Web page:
Sun, Feb 19, 2012 - Page 1 News List

Sean Chen weighs in on US beef spat

SHOW ME THE BEEF:An expert who was quoted as attributing Jeremy Lin’s performance to US beef said yesterday that he was trying to highlight that it was a toxicological issue

By Shih Hsiu-chuan  /  Staff Reporter

Wang Jen-hsien, director of China Medical University Hospital’s department of infection control, arrives at a meeting of the Cabinet task force convened to address the issue of US beef imports on Friday last week.

Photo: Liu Hsin-de, Taipei Times

Premier Sean Chen (陳冲) yesterday dismissed comments about rising NBA star Jeremy Lin’s (林書豪) success being attributable to his eating US beef, made by a member of the Cabinet task force convened to address the issue of imports of US beef containing ractopamine residue.

“Saying that NBA players play basketball well because they eat US beef is not a scientific argument,” Chen said. “We need evidence and [medical] literature to prove [such an argument.]”

Chen made the remarks in response to a report in the Chinese-language Apple Daily yesterday, which quoted Wang Jen-hsien (王任賢), director of China Medical University Hospital’s Department of Infection Control, as having told the task force on Feb. 10 when it convened its first meeting that “Jeremy Lin made it to the NBA because he eats US beef. Taiwanese couldn’t [make it to the NBA] because they don’t [eat US beef.]”

Born and raised in the US, Lin is the first American of Taiwanese descent to play in the NBA. The performance of the new starting point guard for the New York Knicks over the past two weeks has given him an international following.

Elaborating on his remarks yesterday, Wang said he meant to highlight that the controversy over whether Taiwan should allow -imports of US beef products containing traces of ractopamine was a toxicological issue that “we lack a clear understanding about in the country.”

He said that ractopamine was mistakenly viewed as a highly toxic drug.

Ractopamine is a type of beta-agonist, a class of drugs that accelerate the maturation of animals and increases the lean meat ratio, Wang said in an op-ed article. Although ractopamine has not been approved for use in humans, other beta--agonists are used, for example bronchodilators, a medication used to treat wheezing in asthmatics or those who have influenza, he added.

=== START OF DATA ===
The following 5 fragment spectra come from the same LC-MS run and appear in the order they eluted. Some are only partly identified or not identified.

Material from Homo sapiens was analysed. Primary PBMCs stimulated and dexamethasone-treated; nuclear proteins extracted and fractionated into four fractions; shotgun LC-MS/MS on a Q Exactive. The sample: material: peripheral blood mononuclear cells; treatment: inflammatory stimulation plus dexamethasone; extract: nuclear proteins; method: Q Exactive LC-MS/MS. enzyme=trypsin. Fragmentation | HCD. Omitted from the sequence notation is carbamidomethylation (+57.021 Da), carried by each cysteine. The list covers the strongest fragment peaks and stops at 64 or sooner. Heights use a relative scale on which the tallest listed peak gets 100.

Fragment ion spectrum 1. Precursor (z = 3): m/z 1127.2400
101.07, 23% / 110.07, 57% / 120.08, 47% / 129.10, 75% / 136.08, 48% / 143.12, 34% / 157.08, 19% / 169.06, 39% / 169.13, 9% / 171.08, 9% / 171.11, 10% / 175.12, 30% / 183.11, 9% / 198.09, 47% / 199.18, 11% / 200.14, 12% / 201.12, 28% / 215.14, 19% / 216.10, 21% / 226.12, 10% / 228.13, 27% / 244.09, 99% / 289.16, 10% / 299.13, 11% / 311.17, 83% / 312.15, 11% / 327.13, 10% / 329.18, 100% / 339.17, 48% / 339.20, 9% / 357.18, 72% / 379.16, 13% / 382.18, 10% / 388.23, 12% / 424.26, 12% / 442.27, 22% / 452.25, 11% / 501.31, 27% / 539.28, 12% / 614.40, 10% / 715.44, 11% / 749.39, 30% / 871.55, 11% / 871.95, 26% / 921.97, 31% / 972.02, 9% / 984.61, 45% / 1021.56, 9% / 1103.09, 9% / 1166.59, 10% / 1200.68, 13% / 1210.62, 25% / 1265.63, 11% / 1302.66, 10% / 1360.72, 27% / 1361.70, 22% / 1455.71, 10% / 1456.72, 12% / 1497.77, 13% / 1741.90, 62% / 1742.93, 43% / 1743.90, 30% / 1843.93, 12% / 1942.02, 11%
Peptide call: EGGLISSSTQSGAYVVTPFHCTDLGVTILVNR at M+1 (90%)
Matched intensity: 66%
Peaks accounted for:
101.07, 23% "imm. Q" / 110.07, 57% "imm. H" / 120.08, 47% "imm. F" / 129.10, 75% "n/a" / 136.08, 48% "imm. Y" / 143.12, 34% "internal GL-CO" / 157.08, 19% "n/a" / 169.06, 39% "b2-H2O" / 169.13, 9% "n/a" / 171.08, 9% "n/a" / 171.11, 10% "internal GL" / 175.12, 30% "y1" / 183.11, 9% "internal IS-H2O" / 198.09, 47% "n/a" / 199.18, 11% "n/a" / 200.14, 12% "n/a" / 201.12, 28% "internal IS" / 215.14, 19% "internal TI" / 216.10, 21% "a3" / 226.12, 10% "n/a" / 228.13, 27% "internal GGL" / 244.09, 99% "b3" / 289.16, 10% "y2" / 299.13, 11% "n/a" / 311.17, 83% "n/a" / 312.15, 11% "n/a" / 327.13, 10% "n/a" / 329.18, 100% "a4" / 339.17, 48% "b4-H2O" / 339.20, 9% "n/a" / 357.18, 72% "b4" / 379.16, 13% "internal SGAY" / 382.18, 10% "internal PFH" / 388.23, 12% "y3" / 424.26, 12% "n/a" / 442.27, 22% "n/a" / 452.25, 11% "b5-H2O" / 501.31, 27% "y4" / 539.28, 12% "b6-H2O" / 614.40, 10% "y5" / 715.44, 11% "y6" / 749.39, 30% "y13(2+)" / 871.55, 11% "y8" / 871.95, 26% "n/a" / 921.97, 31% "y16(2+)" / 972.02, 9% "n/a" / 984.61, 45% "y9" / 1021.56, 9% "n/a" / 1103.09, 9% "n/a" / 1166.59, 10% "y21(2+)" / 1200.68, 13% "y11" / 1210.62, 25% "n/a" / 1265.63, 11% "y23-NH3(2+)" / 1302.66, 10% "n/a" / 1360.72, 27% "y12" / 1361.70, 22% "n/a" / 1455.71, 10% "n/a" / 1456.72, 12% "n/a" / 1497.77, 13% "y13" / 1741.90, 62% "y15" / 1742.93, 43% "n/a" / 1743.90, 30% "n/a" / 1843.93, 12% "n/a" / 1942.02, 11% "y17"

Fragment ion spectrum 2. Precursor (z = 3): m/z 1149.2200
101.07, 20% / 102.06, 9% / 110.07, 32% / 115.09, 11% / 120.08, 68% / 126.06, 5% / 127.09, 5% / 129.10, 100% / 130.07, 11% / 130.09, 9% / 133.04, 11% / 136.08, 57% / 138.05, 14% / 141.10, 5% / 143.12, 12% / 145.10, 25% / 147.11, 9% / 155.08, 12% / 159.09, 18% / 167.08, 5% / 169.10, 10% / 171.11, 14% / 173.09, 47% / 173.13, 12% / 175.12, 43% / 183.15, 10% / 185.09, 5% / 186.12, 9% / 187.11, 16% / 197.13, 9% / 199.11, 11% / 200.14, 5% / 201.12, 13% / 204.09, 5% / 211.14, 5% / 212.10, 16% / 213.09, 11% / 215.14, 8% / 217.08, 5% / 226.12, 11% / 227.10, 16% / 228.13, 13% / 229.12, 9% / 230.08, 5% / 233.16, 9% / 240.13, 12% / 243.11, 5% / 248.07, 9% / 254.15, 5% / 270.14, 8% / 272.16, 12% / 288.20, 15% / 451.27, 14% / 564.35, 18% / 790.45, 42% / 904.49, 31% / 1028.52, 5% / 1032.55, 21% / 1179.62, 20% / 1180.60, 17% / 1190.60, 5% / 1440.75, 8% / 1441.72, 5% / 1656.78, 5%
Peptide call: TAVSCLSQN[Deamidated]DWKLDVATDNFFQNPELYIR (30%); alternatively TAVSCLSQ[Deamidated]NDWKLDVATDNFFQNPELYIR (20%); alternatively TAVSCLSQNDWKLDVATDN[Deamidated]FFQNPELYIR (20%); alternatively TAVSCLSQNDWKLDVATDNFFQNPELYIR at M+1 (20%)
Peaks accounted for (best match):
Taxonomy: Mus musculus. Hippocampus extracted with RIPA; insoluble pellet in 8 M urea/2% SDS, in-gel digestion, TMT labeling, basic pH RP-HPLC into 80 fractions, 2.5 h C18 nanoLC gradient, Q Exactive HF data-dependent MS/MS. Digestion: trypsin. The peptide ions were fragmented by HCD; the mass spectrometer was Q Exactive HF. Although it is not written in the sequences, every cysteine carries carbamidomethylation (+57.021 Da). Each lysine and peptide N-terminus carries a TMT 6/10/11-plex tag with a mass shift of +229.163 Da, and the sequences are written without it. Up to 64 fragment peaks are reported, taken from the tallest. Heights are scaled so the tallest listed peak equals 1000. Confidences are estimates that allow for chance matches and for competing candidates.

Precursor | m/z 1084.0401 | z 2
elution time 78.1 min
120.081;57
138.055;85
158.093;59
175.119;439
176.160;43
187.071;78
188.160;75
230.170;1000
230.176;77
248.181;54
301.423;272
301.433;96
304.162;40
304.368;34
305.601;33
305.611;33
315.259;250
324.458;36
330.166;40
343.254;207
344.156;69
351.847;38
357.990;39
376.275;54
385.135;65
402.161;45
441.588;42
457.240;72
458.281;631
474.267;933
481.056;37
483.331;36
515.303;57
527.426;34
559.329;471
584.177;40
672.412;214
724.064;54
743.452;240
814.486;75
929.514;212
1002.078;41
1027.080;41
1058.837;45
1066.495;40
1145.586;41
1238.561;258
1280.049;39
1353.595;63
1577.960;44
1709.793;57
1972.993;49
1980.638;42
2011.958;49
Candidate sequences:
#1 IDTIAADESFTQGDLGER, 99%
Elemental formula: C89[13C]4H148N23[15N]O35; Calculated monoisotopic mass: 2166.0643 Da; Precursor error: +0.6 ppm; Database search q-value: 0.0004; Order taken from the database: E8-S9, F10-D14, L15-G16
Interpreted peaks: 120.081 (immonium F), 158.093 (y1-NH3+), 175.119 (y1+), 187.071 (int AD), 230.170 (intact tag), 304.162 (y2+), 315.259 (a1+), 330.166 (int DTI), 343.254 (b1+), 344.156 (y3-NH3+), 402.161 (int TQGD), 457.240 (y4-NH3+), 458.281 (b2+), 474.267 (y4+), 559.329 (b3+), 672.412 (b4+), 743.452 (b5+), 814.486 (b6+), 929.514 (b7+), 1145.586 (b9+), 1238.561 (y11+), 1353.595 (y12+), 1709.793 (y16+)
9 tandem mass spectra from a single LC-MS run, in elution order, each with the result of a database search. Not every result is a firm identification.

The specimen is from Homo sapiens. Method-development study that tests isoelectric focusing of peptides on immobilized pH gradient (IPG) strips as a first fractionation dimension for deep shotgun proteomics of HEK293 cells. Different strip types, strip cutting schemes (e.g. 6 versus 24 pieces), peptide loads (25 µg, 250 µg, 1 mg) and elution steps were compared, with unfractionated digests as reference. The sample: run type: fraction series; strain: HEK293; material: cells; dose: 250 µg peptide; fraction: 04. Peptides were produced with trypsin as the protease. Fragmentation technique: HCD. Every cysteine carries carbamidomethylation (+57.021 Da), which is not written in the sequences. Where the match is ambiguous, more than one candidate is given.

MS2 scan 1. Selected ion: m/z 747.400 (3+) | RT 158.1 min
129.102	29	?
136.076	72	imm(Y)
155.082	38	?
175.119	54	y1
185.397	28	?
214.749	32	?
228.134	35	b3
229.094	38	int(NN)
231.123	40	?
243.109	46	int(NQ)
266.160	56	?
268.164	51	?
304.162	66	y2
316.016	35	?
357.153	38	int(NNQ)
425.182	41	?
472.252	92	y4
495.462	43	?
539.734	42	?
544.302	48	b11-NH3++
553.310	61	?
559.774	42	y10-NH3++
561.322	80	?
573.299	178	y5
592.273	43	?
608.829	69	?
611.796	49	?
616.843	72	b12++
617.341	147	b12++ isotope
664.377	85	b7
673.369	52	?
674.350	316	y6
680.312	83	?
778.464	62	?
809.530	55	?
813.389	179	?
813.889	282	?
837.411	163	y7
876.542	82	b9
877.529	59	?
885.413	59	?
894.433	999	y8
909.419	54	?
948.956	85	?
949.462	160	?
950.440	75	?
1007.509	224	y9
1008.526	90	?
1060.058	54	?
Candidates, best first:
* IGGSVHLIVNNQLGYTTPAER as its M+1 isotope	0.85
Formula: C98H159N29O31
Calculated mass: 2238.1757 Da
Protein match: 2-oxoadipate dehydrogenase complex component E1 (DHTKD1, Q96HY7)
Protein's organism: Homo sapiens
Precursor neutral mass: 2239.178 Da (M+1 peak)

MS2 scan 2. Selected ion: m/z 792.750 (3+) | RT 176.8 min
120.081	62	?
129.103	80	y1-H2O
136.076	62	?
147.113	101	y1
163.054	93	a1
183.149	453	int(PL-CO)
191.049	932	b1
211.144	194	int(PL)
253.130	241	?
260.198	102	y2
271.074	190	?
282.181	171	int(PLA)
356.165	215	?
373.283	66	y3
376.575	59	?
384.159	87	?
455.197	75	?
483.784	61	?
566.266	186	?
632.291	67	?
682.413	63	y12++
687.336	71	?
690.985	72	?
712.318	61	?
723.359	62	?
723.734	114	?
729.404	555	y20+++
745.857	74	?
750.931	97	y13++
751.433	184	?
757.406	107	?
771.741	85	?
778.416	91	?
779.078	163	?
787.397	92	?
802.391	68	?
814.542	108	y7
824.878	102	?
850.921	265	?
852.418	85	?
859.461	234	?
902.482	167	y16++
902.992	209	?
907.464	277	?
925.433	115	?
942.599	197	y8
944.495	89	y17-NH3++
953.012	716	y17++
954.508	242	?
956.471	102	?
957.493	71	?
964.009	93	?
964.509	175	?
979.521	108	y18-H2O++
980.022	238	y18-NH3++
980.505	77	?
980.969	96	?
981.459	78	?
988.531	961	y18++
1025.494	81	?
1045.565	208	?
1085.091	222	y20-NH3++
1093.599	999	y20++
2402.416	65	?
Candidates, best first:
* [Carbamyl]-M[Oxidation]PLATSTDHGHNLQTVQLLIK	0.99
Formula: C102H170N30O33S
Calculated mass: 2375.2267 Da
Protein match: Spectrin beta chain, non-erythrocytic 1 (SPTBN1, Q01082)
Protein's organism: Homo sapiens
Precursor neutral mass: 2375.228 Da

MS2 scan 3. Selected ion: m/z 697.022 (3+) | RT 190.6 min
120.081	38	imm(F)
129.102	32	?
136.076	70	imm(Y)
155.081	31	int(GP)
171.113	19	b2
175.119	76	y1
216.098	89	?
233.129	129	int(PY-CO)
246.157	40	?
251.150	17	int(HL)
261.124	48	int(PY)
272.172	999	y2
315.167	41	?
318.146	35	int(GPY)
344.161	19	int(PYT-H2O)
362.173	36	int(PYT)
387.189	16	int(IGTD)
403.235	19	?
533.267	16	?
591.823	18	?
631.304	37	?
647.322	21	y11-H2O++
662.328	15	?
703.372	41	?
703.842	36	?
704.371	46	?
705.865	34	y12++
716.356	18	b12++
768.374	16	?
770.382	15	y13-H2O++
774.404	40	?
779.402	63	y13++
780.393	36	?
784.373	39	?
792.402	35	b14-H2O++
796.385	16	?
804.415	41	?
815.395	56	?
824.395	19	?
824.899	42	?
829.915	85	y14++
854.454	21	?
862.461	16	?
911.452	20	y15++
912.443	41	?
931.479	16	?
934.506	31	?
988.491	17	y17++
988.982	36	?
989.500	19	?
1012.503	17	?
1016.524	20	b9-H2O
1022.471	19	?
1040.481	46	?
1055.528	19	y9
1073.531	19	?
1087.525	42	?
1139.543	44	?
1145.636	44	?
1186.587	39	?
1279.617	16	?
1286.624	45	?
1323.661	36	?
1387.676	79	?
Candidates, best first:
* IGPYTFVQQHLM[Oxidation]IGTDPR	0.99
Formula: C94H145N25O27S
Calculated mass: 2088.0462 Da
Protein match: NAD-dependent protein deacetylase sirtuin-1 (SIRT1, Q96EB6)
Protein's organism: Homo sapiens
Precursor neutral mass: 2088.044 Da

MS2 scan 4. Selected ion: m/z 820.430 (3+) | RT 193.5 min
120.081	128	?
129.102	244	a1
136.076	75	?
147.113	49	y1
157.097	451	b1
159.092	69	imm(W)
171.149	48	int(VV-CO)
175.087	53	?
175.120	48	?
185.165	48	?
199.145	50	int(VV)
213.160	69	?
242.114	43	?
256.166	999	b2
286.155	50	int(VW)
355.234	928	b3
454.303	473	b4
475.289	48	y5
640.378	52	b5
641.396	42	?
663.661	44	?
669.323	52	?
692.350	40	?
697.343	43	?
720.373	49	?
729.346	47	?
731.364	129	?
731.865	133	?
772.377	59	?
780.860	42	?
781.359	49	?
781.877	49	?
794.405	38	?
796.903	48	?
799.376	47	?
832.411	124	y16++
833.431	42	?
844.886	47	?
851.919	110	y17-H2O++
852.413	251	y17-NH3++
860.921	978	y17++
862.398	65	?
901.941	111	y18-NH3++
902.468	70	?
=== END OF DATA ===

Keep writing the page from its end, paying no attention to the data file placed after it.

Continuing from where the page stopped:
The chance of being poisoned by consuming beef with ractopamine residues is very low because cattle excrete ractopamine within 24 hours of consuming the feed additive, which is as fast as it is excreted from the human body after people eat beef, Wang said.

Amid calls from the US to ease the ban, which have escalated since the Jan. 14 presidential election, the government set up an ad hoc task force on Feb. 6 to serve as a technical advisory committee to consider whether ractopamine in cattle or hogs poses a risk to human health.

Lin Chieh-liang (林杰樑), a toxicologist at Linkuo Chang Gung Memorial Hospital who was not invited to sit on the committee, disagreed with Wang’s comments, saying that the comparison of the relative health risks from ractopamine faced by Taiwanese and US meat consumers was incorrect.

Taiwanese eat more animal offal than Americans and there is a much greater and longer-lasting presence of ractopamine residue in viscera, Lin said.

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